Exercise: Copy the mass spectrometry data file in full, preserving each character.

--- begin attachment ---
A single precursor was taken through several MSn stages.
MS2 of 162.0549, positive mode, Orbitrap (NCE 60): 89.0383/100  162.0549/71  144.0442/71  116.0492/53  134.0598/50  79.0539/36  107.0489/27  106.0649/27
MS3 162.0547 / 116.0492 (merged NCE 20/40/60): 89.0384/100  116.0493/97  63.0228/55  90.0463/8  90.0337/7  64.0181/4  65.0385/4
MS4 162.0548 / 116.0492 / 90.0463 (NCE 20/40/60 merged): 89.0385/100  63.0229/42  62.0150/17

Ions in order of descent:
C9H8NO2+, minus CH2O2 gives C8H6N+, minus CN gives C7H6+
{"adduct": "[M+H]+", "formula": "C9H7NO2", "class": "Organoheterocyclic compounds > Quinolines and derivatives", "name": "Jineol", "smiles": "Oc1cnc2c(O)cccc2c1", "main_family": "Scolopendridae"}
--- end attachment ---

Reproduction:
A single precursor was taken through several MSn stages.
MS2 of 162.0549, positive mode, Orbitrap (NCE 60): 89.0383/100  162.0549/71  144.0442/71  116.0492/53  134.0598/50  79.0539/36  107.0489/27  106.0649/27
MS3 162.0547 / 116.0492 (merged NCE 20/40/60): 89.0384/100  116.0493/97  63.0228/55  90.0463/8  90.0337/7  64.0181/4  65.0385/4
MS4 162.0548 / 116.0492 / 90.0463 (NCE 20/40/60 merged): 89.0385/100  63.0229/42  62.0150/17

Ions in order of descent:
C9H8NO2+, minus CH2O2 gives C8H6N+, minus CN gives C7H6+
{"adduct": "[M+H]+", "formula": "C9H7NO2", "class": "Organoheterocyclic compounds > Quinolines and derivatives", "name": "Jineol", "smiles": "Oc1cnc2c(O)cccc2c1", "main_family": "Scolopendridae"}